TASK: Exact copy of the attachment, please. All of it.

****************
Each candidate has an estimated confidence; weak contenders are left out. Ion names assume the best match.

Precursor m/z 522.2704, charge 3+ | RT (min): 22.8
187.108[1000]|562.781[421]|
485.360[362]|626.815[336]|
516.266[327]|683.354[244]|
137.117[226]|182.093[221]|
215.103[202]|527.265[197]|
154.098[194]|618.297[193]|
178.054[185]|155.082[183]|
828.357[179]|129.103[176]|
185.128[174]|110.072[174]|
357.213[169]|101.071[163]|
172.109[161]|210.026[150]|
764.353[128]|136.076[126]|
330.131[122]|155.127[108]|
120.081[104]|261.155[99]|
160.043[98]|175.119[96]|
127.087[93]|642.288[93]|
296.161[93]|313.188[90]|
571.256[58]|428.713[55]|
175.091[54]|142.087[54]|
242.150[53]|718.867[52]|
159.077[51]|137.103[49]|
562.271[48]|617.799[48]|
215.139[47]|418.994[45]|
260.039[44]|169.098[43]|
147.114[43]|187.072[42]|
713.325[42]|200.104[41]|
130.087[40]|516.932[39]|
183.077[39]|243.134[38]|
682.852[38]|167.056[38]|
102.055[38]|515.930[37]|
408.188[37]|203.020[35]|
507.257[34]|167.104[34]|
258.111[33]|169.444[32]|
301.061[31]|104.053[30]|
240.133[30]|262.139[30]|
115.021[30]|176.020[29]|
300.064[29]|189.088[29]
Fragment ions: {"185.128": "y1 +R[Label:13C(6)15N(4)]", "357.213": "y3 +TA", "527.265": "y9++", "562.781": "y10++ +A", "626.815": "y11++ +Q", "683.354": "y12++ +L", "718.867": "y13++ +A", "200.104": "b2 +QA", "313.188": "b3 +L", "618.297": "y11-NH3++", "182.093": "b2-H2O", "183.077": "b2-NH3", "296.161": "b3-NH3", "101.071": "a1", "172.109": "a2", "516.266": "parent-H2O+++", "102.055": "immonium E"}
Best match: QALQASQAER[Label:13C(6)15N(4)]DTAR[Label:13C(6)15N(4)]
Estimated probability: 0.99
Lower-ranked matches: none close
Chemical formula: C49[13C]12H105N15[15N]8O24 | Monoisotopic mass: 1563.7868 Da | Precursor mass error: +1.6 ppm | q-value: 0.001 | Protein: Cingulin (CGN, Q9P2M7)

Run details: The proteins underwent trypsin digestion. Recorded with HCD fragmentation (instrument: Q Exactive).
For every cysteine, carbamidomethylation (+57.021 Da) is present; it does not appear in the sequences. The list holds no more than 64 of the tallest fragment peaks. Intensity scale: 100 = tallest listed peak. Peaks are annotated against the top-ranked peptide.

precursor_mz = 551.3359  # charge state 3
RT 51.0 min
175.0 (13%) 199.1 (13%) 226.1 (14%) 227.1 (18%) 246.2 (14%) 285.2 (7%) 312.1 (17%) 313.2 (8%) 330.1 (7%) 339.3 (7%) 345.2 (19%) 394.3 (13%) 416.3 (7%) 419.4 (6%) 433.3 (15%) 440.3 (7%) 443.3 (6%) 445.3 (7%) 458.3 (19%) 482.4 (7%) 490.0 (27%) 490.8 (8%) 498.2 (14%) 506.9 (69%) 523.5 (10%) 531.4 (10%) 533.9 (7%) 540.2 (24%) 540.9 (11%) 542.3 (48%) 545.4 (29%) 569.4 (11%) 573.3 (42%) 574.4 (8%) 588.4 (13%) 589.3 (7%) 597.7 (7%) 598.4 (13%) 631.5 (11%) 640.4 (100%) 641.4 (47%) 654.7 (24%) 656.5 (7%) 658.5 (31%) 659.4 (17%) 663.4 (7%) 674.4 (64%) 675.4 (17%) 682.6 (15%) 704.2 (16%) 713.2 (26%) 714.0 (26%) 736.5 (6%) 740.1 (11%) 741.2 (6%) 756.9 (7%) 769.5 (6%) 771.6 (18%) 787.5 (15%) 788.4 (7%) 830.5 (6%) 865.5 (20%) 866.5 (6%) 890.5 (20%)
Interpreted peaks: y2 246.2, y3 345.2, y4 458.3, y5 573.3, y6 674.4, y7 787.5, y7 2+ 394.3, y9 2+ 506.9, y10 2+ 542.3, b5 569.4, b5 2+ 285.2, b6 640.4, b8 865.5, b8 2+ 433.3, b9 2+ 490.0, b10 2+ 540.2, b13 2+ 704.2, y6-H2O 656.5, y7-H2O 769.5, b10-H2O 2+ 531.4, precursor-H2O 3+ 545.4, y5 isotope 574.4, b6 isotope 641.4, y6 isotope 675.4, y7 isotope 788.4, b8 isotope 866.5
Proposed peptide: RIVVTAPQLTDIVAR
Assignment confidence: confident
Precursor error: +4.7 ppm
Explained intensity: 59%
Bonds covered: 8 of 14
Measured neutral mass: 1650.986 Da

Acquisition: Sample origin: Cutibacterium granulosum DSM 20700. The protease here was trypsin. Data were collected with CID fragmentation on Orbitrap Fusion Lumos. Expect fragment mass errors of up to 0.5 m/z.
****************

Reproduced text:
Each candidate has an estimated confidence; weak contenders are left out. Ion names assume the best match.

Precursor m/z 522.2704, charge 3+ | RT (min): 22.8
187.108[1000]|562.781[421]|
485.360[362]|626.815[336]|
516.266[327]|683.354[244]|
137.117[226]|182.093[221]|
215.103[202]|527.265[197]|
154.098[194]|618.297[193]|
178.054[185]|155.082[183]|
828.357[179]|129.103[176]|
185.128[174]|110.072[174]|
357.213[169]|101.071[163]|
172.109[161]|210.026[150]|
764.353[128]|136.076[126]|
330.131[122]|155.127[108]|
120.081[104]|261.155[99]|
160.043[98]|175.119[96]|
127.087[93]|642.288[93]|
296.161[93]|313.188[90]|
571.256[58]|428.713[55]|
175.091[54]|142.087[54]|
242.150[53]|718.867[52]|
159.077[51]|137.103[49]|
562.271[48]|617.799[48]|
215.139[47]|418.994[45]|
260.039[44]|169.098[43]|
147.114[43]|187.072[42]|
713.325[42]|200.104[41]|
130.087[40]|516.932[39]|
183.077[39]|243.134[38]|
682.852[38]|167.056[38]|
102.055[38]|515.930[37]|
408.188[37]|203.020[35]|
507.257[34]|167.104[34]|
258.111[33]|169.444[32]|
301.061[31]|104.053[30]|
240.133[30]|262.139[30]|
115.021[30]|176.020[29]|
300.064[29]|189.088[29]
Fragment ions: {"185.128": "y1 +R[Label:13C(6)15N(4)]", "357.213": "y3 +TA", "527.265": "y9++", "562.781": "y10++ +A", "626.815": "y11++ +Q", "683.354": "y12++ +L", "718.867": "y13++ +A", "200.104": "b2 +QA", "313.188": "b3 +L", "618.297": "y11-NH3++", "182.093": "b2-H2O", "183.077": "b2-NH3", "296.161": "b3-NH3", "101.071": "a1", "172.109": "a2", "516.266": "parent-H2O+++", "102.055": "immonium E"}
Best match: QALQASQAER[Label:13C(6)15N(4)]DTAR[Label:13C(6)15N(4)]
Estimated probability: 0.99
Lower-ranked matches: none close
Chemical formula: C49[13C]12H105N15[15N]8O24 | Monoisotopic mass: 1563.7868 Da | Precursor mass error: +1.6 ppm | q-value: 0.001 | Protein: Cingulin (CGN, Q9P2M7)

Run details: The proteins underwent trypsin digestion. Recorded with HCD fragmentation (instrument: Q Exactive).
For every cysteine, carbamidomethylation (+57.021 Da) is present; it does not appear in the sequences. The list holds no more than 64 of the tallest fragment peaks. Intensity scale: 100 = tallest listed peak. Peaks are annotated against the top-ranked peptide.

precursor_mz = 551.3359  # charge state 3
RT 51.0 min
175.0 (13%) 199.1 (13%) 226.1 (14%) 227.1 (18%) 246.2 (14%) 285.2 (7%) 312.1 (17%) 313.2 (8%) 330.1 (7%) 339.3 (7%) 345.2 (19%) 394.3 (13%) 416.3 (7%) 419.4 (6%) 433.3 (15%) 440.3 (7%) 443.3 (6%) 445.3 (7%) 458.3 (19%) 482.4 (7%) 490.0 (27%) 490.8 (8%) 498.2 (14%) 506.9 (69%) 523.5 (10%) 531.4 (10%) 533.9 (7%) 540.2 (24%) 540.9 (11%) 542.3 (48%) 545.4 (29%) 569.4 (11%) 573.3 (42%) 574.4 (8%) 588.4 (13%) 589.3 (7%) 597.7 (7%) 598.4 (13%) 631.5 (11%) 640.4 (100%) 641.4 (47%) 654.7 (24%) 656.5 (7%) 658.5 (31%) 659.4 (17%) 663.4 (7%) 674.4 (64%) 675.4 (17%) 682.6 (15%) 704.2 (16%) 713.2 (26%) 714.0 (26%) 736.5 (6%) 740.1 (11%) 741.2 (6%) 756.9 (7%) 769.5 (6%) 771.6 (18%) 787.5 (15%) 788.4 (7%) 830.5 (6%) 865.5 (20%) 866.5 (6%) 890.5 (20%)
Interpreted peaks: y2 246.2, y3 345.2, y4 458.3, y5 573.3, y6 674.4, y7 787.5, y7 2+ 394.3, y9 2+ 506.9, y10 2+ 542.3, b5 569.4, b5 2+ 285.2, b6 640.4, b8 865.5, b8 2+ 433.3, b9 2+ 490.0, b10 2+ 540.2, b13 2+ 704.2, y6-H2O 656.5, y7-H2O 769.5, b10-H2O 2+ 531.4, precursor-H2O 3+ 545.4, y5 isotope 574.4, b6 isotope 641.4, y6 isotope 675.4, y7 isotope 788.4, b8 isotope 866.5
Proposed peptide: RIVVTAPQLTDIVAR
Assignment confidence: confident
Precursor error: +4.7 ppm
Explained intensity: 59%
Bonds covered: 8 of 14
Measured neutral mass: 1650.986 Da

Acquisition: Sample origin: Cutibacterium granulosum DSM 20700. The protease here was trypsin. Data were collected with CID fragmentation on Orbitrap Fusion Lumos. Expect fragment mass errors of up to 0.5 m/z.